The initial plans were developed in a think-tank session in 2004 about how best to renew Mickey Mouse in the eyes of the public. The Wasteland concept and Oswald and the Phantom Blot as antagonists were part of this initial pitch and the project became a factor in Disney getting Oswald back from Universal that year. They signed Warren Spector, who was skeptical that Disney would just continue watering down Mickey as they had for many years, but was convinced when told he would be allowed to help renew the character. Given full-access to the archives for inspiration on the Wasteland's setting, Warren Spector developed the game further into a hybrid platformer/roleplaying game with player's choices being a huge influence in how the story would turn out.The game was originally being developed as a steam-punk styled title. The game was going to be produced for the Xbox 360 and PS3 in 2008. In 2008, Gamasutra published a report claiming to have seen concept art for the game. These concept art images were leaked unto the internet and created a buzz as to whether or not the game was real. Concept art for the game by Fred Gambino and Gary Glover depicts a "surrealistically bizarre" look at Disney characters and locations. Featured in the concept art are post-apocalyptic renditions of Goofy, Spaceship Earth, and Cinderella's Castle. These concepts were never meant to be seen by the public. It was confirmed that they were just made to see how dark Disney would let the developers go with a Mickey Mouse game, and were likely never intended to make it into the final product.
However, when talks a of a Wii port began, Disney Interactive suggested that a Mickey Mouse title would work for the Wii.
First Screenshots and Official Reveal
The game had changed dramatically from screenshots and leaked art being presented to the public. It had gone from the post-apocalyptic steam punk styled wasteland to a new more gloomy chaotic shapeless abyss. The first official screenshots were shown off by GameInformer October 2009. These screenshots varied in many ways from the final game, and had a different, more bright and vibrant visual style and featured gameplay elements, enemies and even entire areas that didn't make it into the final game. Warren Spector clarified that the art style in these screenshots was still being finalized, and that the game was still in early development. 1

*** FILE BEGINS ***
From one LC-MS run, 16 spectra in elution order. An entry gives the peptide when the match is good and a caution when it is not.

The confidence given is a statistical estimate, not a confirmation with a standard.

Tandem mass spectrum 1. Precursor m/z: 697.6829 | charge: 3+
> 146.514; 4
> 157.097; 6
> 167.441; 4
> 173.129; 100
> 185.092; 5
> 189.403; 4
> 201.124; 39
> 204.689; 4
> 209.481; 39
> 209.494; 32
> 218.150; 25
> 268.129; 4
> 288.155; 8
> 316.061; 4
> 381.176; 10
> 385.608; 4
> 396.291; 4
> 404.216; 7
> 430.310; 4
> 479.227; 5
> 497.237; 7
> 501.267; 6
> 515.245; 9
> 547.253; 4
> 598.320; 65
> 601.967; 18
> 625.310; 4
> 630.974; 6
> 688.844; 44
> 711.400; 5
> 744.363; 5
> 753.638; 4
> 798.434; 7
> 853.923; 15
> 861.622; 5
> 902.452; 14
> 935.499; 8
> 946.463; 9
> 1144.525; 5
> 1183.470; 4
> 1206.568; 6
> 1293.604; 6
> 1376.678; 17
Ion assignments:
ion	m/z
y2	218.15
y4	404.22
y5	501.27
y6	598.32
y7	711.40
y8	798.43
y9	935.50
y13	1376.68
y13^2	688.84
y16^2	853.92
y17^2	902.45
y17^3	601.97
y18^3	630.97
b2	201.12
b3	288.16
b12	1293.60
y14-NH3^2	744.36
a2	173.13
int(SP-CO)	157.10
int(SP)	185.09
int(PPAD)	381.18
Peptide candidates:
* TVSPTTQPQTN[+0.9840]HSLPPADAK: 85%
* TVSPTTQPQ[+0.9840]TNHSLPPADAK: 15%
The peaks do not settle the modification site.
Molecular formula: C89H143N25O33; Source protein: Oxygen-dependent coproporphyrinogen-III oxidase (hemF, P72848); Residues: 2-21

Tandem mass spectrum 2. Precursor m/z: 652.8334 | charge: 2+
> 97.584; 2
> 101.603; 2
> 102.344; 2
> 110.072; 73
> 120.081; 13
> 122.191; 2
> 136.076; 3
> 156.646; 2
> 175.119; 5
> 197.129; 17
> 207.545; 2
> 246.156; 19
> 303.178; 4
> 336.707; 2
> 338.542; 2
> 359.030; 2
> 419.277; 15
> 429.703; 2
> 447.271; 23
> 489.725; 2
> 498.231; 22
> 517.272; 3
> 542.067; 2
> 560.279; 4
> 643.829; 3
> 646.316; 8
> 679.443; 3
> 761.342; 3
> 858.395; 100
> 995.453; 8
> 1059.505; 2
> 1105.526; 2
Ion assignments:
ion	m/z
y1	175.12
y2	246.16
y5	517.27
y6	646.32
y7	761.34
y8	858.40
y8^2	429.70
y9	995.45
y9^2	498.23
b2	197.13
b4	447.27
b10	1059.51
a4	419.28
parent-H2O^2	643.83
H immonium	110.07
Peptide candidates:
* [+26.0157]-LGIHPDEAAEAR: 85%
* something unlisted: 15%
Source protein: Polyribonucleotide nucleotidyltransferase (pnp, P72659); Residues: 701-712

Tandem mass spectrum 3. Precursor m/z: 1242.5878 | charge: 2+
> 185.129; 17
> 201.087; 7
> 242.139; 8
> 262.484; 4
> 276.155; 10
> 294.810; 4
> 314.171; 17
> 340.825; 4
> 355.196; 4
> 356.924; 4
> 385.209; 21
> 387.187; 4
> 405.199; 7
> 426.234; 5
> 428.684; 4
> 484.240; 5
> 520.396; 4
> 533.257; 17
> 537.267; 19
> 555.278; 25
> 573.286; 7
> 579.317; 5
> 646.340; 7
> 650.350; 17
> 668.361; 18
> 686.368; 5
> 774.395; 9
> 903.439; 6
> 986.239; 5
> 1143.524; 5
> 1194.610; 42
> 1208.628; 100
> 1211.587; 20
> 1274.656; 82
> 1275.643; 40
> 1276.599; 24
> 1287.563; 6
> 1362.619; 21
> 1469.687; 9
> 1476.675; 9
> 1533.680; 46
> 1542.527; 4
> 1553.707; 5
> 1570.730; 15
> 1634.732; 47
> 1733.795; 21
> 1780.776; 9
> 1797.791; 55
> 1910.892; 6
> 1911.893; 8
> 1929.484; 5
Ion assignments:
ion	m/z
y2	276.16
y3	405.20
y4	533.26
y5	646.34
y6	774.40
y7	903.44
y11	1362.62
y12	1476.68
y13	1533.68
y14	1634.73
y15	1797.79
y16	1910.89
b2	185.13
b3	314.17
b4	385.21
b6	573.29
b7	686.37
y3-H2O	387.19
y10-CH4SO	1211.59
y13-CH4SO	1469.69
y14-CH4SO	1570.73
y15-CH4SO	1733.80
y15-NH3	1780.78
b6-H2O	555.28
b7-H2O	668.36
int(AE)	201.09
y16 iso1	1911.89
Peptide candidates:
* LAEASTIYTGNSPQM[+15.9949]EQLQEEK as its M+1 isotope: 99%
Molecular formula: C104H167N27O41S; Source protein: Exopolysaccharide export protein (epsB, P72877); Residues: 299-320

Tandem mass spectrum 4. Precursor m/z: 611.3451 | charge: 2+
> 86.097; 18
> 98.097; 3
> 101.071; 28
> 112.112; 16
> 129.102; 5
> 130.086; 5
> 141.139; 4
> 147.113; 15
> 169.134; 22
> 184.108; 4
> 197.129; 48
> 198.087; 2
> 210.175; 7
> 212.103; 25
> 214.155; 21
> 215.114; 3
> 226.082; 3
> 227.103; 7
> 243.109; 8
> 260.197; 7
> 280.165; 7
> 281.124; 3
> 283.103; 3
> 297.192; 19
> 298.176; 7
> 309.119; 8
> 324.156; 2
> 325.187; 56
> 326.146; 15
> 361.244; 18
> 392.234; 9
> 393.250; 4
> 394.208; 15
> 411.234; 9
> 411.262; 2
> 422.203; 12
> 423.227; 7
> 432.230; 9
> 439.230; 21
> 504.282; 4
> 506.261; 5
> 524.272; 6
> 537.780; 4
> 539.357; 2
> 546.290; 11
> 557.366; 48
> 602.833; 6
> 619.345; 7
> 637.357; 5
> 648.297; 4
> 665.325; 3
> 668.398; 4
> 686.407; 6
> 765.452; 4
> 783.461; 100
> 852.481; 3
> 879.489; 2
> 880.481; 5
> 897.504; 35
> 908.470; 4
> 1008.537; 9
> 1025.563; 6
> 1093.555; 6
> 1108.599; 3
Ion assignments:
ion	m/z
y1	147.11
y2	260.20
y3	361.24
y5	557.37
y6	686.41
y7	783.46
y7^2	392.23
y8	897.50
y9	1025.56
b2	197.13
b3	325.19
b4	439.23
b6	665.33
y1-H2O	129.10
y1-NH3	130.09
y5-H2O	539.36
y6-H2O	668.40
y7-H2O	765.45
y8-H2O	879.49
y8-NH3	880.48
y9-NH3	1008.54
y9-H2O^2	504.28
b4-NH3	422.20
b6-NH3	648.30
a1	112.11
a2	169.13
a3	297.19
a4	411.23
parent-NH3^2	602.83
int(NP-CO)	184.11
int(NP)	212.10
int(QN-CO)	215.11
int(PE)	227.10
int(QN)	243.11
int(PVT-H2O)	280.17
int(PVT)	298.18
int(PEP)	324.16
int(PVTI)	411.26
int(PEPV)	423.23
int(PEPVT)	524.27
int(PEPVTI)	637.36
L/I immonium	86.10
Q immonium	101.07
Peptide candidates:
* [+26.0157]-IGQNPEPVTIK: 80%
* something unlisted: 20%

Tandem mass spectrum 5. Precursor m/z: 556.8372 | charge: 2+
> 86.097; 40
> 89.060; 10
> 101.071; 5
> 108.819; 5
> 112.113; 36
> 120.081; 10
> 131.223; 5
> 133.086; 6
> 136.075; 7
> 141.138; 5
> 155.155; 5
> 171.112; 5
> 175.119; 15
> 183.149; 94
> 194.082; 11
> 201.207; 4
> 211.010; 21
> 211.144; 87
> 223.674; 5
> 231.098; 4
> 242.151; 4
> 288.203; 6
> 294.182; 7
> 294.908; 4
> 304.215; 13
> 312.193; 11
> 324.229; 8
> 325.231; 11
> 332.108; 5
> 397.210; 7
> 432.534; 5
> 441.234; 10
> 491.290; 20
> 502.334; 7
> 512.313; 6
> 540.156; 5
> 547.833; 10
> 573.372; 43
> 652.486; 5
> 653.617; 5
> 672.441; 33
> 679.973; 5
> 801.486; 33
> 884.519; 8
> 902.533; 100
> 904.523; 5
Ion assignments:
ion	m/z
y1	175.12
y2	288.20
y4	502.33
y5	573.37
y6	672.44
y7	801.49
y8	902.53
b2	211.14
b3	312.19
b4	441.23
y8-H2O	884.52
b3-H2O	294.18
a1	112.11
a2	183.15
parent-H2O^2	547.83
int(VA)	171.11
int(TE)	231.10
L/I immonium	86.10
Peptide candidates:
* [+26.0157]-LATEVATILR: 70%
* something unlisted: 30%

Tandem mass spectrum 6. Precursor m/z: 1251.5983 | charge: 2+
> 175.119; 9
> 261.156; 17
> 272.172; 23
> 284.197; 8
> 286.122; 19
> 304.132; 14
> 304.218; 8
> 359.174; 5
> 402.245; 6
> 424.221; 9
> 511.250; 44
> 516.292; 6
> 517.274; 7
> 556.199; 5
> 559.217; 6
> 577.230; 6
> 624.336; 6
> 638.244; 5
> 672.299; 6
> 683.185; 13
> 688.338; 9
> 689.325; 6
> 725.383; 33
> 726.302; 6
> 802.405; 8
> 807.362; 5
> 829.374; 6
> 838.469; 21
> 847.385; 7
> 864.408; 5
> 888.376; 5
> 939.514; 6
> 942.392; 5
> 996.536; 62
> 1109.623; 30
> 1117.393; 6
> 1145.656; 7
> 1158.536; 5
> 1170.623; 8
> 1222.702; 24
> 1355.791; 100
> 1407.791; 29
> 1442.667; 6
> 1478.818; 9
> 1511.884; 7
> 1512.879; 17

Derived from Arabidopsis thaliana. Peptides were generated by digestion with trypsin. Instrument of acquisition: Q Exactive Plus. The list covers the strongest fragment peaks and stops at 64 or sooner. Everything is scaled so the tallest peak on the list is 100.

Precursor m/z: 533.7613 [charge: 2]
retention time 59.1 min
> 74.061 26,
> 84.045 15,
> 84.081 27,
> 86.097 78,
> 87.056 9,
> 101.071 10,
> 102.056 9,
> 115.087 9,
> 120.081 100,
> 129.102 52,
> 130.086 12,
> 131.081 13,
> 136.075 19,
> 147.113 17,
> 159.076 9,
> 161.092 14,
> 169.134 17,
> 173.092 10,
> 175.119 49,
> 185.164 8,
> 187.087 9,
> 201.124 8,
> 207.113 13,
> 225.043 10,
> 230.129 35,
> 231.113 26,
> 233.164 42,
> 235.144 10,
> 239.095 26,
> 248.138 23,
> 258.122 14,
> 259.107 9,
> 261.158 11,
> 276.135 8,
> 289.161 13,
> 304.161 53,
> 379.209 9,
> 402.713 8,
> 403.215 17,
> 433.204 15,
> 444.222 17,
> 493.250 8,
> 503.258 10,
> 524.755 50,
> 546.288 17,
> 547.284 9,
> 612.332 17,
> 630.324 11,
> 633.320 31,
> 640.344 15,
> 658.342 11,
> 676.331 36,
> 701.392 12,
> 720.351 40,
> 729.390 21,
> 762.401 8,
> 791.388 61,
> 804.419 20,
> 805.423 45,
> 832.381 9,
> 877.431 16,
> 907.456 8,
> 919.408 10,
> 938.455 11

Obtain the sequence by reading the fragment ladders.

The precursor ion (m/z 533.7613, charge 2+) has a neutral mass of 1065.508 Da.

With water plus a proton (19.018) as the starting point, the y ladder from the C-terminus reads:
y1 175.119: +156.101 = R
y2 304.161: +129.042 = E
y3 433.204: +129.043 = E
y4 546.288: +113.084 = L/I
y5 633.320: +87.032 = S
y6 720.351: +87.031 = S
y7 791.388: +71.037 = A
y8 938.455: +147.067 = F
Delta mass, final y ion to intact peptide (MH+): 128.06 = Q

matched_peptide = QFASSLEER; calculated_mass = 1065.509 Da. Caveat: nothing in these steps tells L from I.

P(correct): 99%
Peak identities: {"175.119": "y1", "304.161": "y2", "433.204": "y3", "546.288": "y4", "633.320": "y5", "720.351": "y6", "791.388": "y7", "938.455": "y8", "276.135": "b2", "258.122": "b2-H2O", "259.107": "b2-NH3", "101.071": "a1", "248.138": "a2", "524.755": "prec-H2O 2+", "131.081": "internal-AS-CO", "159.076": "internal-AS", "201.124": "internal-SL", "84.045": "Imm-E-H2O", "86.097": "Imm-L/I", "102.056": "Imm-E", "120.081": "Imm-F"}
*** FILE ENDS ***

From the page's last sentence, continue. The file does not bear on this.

In June 2010, the world got another look at Epic Mickey. On the show floor, attendants could play a demo containing the Ventureland hub, Skull Island, and the Steamboat Willie projector screen. The build featured during E3 is nearly identical to the final release build, save for a few differences such as the dialogue boxes and e-ticket colors. New screenshots were released as well.
GameplayIn Epic Mickey, the character can control Mickey's path in Wasteland. The game features the brush mechanism, where the player can aim with the Wii remote to either paint things in, or make them disappear thinner. The player's decisions can change parts of the game, such as other characters' opinions on Mickey, and more subtle changes such as slower music or the blot drops coming off of Mickey. The gameplay features many classic platforming elements. Mickey can move around, jump, hang on to edges of platforms, and use a spin move to activate gears, obtain collectibles, and knock enemies away. The combat involves either using paint to redeem enemies, or thinner to thin them into nothingness. Redeemed enemies no longer attack Mickey and will help him by fighting nearby hostile enemies. Alternatively, Mickey can use his spin move to knock enemies off edges and into thinner. In early concepts and builds of the game, Mickey's appearance was originally supposed to change more drastically based on his actions, and the "playstyle matters" aspect of the game was assumed to have played a much higher role. However, the mechanism was scrapped in favor of the Guardian system. It is suspected that this may have been removed due to Disney's input. See the Trivia section.